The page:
Anatomy of the Endocrine System
Doctors often treat this problem with medication. Endocrine System Disorders and Weight Loss. It contains a small amount of the cancer-fighting mineral selenium as well and is a completely delicious and nutrient-dense sweetener. Cellular metabolism, reproduction, sexual development, sugar and mineral homeostasis, heart rate, and digestion are among Continue Scrolling To Read More Below Axe on Google Plus Dr.
A Sigma Nursing answered. Q How does stress affect someone with Addison's disease? Q What is an Addisonian crisis? Because the symptoms of Addison's disease progress slowly, they are often ignored until a stressful event like an illness or an accident causes them to worsen. Sudden, severe worsening of symptoms is called an Addisonian crisis, or acute adrenal insufficiency. In most cases, the symptoms of adrenal insufficiency become serious enough that people seek medical treatment before a crisis occurs.
However, sometimes, symptoms first appear during an Addisonian crisis. This answer is based upon source information from the National Institute of Diabetes and Digestive and Kidney Disease. Q What are the symptoms of Addison's disease? The first symptoms of Addison's disease are usually fatigue and a feeling of weakness or dizziness when standing up after sitting for a while. People may also develop dark patches of skin that look like a sun tan but can form anywhere on the body, not just where the skin is exposed to sunlight.
Other symptoms include weight loss, nausea, loss of appetite, salt cravings, and dehydration. Sometimes, the symptoms are noticeable only when a person is under stress. Q How is an Addisonian crisis diagnosed? In patients suspected of having an Addisonian crisis, health professionals must immediately begin treatment with injections of salt, glucose-containing fluids, and glucocorticoid hormones. Although a reliable diagnosis may not be possible during crisis treatment, the measurement of blood adrenocorticotropic hormone ACTH and cortisol during the crisis -- before glucocorticoids are given -- is enough to make a preliminary diagnosis.
Low blood sodium, low blood glucose, and high blood potassium are also usually present at the time of an adrenal crisis. Once the crisis is controlled, the ACTH stimulation test can be performed to obtain the specific diagnosis.
More complex laboratory tests are sometimes used if the diagnosis remains unclear. Once a diagnosis of Addison's disease is made, radiologic studies such as an X-ray or ultrasound of the abdomen may be taken to see if the adrenals have any signs of calcium deposits. Calcium deposits may indicate bleeding in the adrenal gland or TB, for which a tuberculin skin test also may be used. Blood tests can detect antibodies associated with autoimmune Addison's disease.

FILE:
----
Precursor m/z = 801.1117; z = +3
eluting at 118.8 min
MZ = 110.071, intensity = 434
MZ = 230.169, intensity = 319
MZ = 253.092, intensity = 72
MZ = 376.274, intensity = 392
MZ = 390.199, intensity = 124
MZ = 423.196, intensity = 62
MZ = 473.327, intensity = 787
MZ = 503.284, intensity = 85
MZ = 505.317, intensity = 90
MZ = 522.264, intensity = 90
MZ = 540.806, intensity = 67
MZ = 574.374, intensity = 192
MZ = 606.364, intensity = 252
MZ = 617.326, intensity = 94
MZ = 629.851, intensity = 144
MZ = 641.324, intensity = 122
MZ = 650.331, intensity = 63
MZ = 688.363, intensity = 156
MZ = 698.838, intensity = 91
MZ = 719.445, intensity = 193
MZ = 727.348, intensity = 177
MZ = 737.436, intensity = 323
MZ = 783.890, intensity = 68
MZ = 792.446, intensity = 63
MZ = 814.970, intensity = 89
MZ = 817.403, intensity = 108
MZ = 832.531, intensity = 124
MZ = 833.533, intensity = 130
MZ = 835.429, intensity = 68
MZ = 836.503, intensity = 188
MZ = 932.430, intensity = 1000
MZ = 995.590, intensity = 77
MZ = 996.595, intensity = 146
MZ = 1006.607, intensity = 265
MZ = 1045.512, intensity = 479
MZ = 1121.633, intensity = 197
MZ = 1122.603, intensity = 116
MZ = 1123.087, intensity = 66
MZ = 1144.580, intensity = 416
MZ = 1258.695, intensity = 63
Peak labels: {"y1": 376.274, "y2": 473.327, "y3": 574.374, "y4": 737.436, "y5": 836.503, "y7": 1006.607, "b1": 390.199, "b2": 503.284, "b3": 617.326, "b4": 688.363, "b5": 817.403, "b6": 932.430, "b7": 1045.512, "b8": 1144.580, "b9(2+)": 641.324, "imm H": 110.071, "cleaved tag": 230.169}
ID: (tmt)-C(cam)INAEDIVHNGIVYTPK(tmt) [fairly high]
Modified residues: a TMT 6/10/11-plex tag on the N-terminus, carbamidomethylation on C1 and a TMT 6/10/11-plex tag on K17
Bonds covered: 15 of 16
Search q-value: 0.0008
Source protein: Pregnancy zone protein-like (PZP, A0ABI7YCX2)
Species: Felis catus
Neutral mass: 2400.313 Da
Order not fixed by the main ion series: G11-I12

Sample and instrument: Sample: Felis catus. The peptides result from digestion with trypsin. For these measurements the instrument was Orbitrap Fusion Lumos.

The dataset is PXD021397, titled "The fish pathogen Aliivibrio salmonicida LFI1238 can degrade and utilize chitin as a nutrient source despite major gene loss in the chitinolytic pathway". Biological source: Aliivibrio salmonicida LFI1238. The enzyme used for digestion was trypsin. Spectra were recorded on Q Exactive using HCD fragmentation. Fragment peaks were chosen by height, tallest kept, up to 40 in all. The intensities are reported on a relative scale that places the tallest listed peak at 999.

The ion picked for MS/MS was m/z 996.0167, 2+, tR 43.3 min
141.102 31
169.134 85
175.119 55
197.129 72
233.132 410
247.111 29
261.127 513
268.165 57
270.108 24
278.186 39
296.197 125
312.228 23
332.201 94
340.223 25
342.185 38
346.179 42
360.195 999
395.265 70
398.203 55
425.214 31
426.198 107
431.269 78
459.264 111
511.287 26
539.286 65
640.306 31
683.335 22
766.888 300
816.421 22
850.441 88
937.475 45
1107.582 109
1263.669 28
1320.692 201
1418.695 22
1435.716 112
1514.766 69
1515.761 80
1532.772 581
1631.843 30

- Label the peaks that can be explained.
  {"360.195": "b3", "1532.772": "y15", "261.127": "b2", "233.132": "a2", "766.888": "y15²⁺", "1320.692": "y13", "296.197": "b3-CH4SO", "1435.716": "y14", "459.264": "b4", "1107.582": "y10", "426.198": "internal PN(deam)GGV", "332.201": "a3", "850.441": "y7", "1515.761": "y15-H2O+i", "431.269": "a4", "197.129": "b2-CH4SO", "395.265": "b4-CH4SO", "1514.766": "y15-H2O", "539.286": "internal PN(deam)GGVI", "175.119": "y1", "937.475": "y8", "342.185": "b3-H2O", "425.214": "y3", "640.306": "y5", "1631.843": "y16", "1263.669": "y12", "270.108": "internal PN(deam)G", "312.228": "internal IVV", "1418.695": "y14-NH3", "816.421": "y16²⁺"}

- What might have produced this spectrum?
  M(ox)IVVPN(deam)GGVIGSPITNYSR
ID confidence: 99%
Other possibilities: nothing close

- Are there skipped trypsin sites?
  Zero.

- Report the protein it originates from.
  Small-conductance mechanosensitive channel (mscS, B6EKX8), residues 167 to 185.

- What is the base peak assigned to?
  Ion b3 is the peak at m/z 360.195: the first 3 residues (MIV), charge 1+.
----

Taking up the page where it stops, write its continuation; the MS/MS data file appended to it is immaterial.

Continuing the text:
If secondary adrenal insufficiency is diagnosed, doctors may use different imaging tools to reveal the size and shape of the pituitary gland. The most common is a computed tomography CT scan, which produces a series of X-ray pictures giving cross-sectional images. A magnetic resonance imaging MRI scan may also be used to produce a 3-D image of this region.
The function of the pituitary and its ability to produce other hormones are also assessed with blood tests. Q How is Addison's disease diagnosed? Addison's disease can actually be difficult to diagnose. Many times, the symptoms aren't too noticeable, and there isn't any one test that can confirm Addison's disease in every case. Instead, doctors will often do a combination of blood tests to measure the levels of sodium and potassium in the blood.
They can also measure the levels of cortisol and corticotropin, which are two hormones affected by Addison's disease. If necessary, doctors may do other blood and urine tests to confirm the diagnosis.
Q How does Addison's disease affect children differently than adults? Addison's disease can affect people of all ages, but the most commonly affected age group is adults 30 to 50 years old. Though the disease affects most people similarly, there are a few differences between the way it affects adults and the way it affects children.
The cause of Addison's disease is one of those major differences. Every other cell depends on the thyroid to manage its metabolism. The pituitary gland and hypothalamus both control the thyroid. The thyroid responds to this chain of events by producing more hormones.
To learn more, read our article about how the thyroid works. It is comprised of two halves, known as lobes, which are attached by a band of thyroid tissue called the isthmus.
During development, the thyroid is actually located in the back of the tongue and has to migrate to the front of the neck before birth. There are rare instances when the thyroid migrates too far or too little. There are even cases when the thyroid remains in the back of the tongue—this is known as lingual thyroid. The two main hormones the thyroid produces and releases are T3 tri-iodothyronine and T4 thyroxine. To a lesser extent, the thyroid also produces calcitonin, which helps control blood calcium levels.
There are many diseases and disorders associated with the thyroid. They can develop at any age and can result from a variety of causes—injury, disease, or dietary deficiency, for instance. But in most cases, they can be traced to the following problems:.
Below are some of the most common thyroid disorders. To learn more, read our article about common thyroid problems. You May Also Like:. How Stress Affects Your Thyroid. Diabetes Guide for Older People The risk for diabetes increases with age, making diabetes common in older adults.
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